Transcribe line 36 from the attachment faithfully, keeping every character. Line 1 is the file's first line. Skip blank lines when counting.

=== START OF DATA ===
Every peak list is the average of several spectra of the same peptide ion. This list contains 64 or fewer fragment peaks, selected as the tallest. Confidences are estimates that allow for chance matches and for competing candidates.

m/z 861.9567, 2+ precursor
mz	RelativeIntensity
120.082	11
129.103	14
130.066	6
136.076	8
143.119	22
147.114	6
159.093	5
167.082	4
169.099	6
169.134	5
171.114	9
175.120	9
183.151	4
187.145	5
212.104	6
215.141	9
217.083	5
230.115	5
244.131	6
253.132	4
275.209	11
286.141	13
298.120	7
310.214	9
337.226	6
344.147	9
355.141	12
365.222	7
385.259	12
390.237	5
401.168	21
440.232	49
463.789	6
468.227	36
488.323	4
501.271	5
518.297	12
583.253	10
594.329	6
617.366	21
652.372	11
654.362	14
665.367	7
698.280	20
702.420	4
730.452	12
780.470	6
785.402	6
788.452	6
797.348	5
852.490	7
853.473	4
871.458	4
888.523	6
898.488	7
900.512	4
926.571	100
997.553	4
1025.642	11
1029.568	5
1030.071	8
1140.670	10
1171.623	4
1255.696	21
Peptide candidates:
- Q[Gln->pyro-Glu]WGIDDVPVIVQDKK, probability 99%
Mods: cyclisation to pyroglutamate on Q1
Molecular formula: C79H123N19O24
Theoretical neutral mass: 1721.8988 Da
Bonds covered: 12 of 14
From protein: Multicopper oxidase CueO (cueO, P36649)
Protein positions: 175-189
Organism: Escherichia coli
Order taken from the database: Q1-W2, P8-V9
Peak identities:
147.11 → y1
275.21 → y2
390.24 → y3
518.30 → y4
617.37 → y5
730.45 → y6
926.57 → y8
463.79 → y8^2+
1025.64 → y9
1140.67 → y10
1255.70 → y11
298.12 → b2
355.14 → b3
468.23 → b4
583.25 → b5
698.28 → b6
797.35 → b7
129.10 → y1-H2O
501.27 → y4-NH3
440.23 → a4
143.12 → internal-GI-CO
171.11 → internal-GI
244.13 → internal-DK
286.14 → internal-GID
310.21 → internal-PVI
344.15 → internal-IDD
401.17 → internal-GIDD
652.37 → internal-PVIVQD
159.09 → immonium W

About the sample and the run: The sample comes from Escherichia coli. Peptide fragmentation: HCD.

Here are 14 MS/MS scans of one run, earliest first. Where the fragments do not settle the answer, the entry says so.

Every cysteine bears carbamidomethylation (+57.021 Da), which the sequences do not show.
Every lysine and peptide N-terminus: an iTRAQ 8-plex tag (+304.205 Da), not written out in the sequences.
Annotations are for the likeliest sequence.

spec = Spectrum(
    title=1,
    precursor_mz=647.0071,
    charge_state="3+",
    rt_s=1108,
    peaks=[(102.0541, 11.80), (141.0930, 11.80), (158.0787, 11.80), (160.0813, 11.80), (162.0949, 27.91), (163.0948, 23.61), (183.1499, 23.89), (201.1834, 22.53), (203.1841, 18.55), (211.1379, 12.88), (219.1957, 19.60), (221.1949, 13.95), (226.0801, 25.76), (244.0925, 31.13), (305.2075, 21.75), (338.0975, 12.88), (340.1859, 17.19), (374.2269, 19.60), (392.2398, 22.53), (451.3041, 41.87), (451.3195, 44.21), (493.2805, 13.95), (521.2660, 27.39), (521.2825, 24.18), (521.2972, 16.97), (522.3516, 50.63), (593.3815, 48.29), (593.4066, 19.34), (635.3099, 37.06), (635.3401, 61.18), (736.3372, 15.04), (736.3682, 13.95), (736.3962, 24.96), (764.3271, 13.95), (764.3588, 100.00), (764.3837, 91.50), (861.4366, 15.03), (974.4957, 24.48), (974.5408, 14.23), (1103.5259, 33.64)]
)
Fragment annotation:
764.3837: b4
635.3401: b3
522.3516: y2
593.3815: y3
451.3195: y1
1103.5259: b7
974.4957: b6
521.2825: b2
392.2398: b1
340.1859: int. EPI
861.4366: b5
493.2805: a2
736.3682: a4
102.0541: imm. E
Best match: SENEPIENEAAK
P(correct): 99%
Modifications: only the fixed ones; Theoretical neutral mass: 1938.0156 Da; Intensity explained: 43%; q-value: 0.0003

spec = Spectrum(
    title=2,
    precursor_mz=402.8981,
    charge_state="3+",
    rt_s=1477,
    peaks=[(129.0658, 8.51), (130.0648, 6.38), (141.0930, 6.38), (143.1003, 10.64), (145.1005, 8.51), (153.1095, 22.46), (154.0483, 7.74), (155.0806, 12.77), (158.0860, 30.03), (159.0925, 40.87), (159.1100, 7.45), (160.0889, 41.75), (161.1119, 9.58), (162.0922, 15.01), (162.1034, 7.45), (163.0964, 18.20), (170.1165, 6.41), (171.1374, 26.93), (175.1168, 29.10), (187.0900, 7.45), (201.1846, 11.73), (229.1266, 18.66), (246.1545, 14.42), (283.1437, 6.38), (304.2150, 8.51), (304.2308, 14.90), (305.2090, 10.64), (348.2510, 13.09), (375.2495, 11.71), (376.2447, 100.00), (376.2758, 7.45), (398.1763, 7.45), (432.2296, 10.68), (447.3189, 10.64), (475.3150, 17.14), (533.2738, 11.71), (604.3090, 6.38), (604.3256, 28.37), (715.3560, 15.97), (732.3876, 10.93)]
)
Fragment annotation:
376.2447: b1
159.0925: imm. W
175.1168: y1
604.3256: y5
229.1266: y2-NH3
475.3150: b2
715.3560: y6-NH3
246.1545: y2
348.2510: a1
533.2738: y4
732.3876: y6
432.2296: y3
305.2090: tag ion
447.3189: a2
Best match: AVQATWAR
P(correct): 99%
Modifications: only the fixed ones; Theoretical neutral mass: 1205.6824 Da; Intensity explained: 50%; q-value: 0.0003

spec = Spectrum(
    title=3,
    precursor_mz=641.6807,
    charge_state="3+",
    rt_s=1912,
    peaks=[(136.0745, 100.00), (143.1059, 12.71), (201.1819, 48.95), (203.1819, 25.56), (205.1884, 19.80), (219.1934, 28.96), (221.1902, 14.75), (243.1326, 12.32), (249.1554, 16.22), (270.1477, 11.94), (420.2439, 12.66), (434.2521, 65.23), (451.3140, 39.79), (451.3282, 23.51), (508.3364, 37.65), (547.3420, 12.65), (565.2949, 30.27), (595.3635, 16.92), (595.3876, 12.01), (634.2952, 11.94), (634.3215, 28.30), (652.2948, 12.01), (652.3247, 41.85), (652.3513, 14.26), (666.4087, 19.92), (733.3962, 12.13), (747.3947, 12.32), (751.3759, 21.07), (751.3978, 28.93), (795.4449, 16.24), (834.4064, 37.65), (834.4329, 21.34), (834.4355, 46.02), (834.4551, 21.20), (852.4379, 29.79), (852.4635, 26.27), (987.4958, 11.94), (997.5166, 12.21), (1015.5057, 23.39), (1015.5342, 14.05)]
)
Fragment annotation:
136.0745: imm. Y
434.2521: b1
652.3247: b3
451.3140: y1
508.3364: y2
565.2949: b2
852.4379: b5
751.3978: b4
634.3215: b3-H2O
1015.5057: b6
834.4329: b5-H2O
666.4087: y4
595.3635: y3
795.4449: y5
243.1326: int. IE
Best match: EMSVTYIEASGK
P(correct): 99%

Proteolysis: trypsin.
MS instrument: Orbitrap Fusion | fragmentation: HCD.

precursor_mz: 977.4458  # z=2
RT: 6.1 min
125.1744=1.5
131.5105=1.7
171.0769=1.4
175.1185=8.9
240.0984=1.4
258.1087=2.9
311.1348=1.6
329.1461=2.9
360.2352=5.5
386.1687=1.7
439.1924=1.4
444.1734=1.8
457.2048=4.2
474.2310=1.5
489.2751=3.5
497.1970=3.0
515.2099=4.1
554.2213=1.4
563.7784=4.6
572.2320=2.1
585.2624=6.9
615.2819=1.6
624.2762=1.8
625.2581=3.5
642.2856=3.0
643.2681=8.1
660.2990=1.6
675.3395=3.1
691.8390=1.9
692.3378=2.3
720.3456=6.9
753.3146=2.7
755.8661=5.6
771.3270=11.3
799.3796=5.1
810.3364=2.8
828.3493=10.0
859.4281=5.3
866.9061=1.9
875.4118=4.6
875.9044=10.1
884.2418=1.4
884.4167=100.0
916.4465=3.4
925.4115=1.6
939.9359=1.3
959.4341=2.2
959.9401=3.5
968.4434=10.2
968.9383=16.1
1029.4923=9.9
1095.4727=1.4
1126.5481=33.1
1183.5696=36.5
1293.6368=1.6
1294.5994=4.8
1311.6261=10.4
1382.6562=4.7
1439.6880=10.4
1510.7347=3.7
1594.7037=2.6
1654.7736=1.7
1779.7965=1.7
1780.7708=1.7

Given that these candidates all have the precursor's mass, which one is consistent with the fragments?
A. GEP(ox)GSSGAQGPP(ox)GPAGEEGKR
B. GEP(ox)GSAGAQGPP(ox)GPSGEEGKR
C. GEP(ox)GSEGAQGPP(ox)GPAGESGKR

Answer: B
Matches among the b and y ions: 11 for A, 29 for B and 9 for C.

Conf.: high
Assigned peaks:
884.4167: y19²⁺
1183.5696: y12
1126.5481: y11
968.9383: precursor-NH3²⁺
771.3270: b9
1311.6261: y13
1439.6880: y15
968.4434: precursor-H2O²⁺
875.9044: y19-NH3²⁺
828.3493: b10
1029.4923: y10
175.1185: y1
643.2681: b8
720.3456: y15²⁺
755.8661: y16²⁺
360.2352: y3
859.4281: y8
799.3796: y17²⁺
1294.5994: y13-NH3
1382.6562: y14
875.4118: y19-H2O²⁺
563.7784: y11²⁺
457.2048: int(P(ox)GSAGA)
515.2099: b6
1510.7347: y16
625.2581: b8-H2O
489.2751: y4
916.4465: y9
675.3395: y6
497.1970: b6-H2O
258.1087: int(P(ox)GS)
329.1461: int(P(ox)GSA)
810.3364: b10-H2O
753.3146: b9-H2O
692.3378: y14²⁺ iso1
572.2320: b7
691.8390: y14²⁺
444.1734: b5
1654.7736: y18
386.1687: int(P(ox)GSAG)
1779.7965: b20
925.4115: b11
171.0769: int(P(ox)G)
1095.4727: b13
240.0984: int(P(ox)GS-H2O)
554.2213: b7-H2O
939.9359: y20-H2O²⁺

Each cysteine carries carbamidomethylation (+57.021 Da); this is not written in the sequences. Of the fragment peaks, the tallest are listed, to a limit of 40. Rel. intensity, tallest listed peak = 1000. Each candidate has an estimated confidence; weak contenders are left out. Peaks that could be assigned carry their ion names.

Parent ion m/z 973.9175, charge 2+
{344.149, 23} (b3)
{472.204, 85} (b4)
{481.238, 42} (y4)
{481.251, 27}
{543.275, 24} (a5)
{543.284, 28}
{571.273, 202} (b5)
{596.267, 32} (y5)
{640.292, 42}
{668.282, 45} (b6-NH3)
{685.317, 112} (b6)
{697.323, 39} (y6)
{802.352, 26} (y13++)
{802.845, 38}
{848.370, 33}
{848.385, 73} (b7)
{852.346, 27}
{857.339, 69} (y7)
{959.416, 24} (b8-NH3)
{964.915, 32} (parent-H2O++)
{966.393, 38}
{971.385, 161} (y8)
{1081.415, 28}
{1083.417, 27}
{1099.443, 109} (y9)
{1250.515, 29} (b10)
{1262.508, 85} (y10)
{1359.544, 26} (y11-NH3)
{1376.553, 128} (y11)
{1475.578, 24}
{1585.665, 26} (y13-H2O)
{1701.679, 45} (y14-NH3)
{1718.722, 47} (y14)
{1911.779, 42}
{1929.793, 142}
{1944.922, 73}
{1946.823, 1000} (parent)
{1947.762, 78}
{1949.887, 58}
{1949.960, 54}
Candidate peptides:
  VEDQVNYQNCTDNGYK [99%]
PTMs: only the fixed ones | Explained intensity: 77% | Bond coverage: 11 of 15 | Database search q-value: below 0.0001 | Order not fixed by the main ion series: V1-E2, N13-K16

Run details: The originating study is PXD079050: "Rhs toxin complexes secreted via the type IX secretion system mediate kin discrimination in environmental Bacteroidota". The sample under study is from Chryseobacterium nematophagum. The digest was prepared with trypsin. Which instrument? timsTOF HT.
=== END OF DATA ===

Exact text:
463.789	6